Millions and Millions," he whispered to himself: and the enromity of the evil seemed to grow with every repetition of the word. All over the world, millions of men and women lying in pain; millions dying, at this very moment; millions more grieving over them, their faces distorted, like that poor old hag's, the tears running down their cheeks. Ad millions starving, millions frightened, and sick and anxious. Millions being cursed and kicked and beaten by other brutal millions. And everywhere th stink of garbage ad drink and unwashed bodies, everywhere the blight of stupidity and uglinines. The horror was always there, even when one happened to be feeling well and happy --always there, just around the corner and behind almost every door.
If people do not believe in permanent marriage, it is perhaps better that they should live together unmarried than that they should make vows they do not mean to keep. It is true that by living together without marriage they will be guilty (in Christian eyes) of fornication. But one fault is not mended by adding another; unchastity is not improved by adding perjury. The idea that 'being in love' is the only reason for remaining married really leaves no room for marriage as a contract or promise at all. If love is the whole thing, then the promise can add nothing; and if it adds nothing, then it should not be made.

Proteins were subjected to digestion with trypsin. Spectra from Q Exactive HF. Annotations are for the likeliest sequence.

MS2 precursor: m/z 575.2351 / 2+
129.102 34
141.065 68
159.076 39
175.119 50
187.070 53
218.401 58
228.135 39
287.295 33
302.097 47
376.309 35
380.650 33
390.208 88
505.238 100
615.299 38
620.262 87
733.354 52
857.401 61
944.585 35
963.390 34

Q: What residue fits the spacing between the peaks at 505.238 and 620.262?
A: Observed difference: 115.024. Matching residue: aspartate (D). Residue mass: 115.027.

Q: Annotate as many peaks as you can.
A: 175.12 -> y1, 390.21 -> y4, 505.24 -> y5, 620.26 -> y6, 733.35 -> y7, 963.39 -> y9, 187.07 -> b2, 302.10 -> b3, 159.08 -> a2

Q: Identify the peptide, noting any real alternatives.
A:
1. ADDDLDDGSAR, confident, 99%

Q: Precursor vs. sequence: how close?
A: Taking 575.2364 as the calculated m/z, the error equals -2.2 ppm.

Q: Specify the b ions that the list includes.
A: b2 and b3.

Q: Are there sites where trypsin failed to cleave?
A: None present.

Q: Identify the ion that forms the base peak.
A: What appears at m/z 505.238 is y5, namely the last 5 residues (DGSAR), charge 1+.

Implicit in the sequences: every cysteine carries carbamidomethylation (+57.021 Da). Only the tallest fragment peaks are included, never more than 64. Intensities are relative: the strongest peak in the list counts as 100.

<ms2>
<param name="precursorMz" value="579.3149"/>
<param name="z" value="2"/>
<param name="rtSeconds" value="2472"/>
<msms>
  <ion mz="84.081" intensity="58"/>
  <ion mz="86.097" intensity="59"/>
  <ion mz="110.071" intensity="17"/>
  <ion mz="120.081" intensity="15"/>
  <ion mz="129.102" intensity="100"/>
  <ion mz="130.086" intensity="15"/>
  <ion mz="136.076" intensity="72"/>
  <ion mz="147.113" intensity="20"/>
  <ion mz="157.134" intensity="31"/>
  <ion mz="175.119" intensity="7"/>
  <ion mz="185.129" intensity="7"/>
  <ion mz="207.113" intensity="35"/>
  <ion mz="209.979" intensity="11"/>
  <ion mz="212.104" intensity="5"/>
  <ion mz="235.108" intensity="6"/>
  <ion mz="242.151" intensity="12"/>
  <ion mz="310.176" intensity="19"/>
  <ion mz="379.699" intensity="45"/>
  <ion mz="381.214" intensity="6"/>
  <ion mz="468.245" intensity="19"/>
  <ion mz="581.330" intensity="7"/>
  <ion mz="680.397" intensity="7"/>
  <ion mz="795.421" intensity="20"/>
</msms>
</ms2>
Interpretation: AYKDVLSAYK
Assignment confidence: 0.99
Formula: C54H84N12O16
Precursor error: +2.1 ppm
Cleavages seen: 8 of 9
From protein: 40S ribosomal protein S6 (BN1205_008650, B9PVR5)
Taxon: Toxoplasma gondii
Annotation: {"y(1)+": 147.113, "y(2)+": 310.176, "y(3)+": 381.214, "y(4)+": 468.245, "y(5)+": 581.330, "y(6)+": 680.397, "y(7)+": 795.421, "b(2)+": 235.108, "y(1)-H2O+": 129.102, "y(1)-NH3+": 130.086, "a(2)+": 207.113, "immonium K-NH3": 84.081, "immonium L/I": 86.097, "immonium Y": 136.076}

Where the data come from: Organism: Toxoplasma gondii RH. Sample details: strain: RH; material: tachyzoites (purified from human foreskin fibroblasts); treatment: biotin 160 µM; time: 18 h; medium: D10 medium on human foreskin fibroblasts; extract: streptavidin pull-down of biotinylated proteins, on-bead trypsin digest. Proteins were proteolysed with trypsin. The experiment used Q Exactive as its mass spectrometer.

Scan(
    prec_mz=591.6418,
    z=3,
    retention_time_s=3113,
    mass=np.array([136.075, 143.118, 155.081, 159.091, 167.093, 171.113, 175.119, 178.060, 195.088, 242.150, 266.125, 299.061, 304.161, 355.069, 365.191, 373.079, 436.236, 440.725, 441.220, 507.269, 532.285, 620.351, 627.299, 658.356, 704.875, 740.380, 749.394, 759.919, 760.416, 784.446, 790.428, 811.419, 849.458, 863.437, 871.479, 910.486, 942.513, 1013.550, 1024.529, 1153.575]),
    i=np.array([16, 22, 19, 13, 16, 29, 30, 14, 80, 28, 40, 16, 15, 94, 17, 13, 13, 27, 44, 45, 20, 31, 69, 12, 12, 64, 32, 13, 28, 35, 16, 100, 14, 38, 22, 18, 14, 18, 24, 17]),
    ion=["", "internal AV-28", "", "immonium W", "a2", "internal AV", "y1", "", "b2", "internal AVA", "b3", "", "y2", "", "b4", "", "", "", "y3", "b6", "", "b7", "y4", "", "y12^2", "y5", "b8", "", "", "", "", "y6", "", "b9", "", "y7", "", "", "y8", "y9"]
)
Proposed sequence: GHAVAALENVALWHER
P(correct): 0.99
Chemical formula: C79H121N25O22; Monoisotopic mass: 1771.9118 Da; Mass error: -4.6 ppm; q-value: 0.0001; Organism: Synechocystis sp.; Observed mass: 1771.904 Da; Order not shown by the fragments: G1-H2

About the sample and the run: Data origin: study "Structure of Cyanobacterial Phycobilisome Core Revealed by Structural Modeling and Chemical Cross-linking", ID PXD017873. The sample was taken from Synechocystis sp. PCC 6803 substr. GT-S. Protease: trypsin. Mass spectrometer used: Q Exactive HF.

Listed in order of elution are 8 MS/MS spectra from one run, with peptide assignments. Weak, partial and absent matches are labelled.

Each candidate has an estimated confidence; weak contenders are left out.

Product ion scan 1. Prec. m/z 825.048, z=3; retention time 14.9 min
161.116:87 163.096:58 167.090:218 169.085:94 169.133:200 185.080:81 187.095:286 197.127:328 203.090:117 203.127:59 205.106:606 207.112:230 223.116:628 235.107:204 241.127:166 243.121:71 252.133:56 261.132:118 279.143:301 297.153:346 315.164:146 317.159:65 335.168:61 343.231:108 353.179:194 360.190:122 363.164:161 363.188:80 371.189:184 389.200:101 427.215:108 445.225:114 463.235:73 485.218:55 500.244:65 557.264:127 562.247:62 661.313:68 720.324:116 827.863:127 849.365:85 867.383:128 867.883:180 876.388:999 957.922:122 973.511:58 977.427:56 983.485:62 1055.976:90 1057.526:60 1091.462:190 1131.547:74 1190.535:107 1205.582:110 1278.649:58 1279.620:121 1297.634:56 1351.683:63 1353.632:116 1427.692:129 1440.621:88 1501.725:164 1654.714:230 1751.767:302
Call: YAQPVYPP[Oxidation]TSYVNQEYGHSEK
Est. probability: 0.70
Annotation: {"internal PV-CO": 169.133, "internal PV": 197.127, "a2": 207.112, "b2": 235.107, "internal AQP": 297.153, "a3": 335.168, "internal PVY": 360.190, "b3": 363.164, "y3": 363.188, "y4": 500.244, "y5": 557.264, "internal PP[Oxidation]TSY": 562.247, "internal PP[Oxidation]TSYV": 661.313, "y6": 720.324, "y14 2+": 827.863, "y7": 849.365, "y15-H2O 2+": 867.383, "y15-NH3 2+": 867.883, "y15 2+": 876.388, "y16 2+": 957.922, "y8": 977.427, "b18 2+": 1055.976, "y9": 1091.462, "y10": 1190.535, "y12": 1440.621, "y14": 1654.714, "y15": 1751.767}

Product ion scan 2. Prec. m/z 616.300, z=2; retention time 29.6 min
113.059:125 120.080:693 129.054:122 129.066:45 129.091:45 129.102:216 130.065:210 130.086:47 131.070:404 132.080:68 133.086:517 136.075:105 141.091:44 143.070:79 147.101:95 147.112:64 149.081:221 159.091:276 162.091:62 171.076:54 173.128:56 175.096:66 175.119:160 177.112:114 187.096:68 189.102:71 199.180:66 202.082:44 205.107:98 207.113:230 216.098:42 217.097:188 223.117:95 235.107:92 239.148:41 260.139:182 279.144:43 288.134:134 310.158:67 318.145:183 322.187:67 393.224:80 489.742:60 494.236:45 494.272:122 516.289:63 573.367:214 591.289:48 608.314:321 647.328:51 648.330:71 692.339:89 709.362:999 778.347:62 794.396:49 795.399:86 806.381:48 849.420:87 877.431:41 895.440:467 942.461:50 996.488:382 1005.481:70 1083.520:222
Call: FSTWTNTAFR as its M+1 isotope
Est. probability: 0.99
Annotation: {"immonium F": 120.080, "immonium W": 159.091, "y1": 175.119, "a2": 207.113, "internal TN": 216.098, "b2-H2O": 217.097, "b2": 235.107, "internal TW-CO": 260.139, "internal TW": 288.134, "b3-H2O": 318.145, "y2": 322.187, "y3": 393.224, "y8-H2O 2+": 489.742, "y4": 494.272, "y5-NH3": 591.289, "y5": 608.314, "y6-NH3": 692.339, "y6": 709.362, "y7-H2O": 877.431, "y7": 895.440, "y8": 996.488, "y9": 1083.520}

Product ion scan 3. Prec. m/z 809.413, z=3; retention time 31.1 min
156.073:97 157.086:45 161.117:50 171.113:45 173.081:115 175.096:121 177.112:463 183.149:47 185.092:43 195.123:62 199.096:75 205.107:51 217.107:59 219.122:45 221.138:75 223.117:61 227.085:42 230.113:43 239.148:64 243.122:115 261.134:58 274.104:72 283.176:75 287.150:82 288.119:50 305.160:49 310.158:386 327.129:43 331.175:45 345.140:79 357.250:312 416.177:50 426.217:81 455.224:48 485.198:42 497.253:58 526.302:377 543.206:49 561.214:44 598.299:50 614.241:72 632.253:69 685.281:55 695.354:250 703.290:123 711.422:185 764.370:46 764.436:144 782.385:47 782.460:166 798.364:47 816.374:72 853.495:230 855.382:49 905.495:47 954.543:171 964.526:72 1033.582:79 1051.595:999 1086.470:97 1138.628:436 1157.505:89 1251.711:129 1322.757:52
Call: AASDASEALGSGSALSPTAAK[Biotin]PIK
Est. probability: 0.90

Howl said, "I think we ought to live happily ever after," and she thought he meant it. Sophie onew that living happily ever after with Howl would make a good deal more eventful than any store made it sound, though she was determined to try. "It should be hair-raising,"added Howl. "And you'll exploit me," Sophie said. "And then you'll cut up all my suits to teach me," added Howl.
To do what you imply would require nothing short of divine intervention. you must change man, not systems. Can you and our vapouring friends of the Literary Chamber of Rennes, or any other learned society of France, devise a system of government that has never yet been tried? Surely not. And can we say of any system tried that it proved other than failure in the end? My dear Philippe, the future is to be read with certainty only in the past. Ad actu ad posse valet consecutio. Man never changes. He is always greedy, always acquisitive, always vile. I am speaking of Man in the bulk.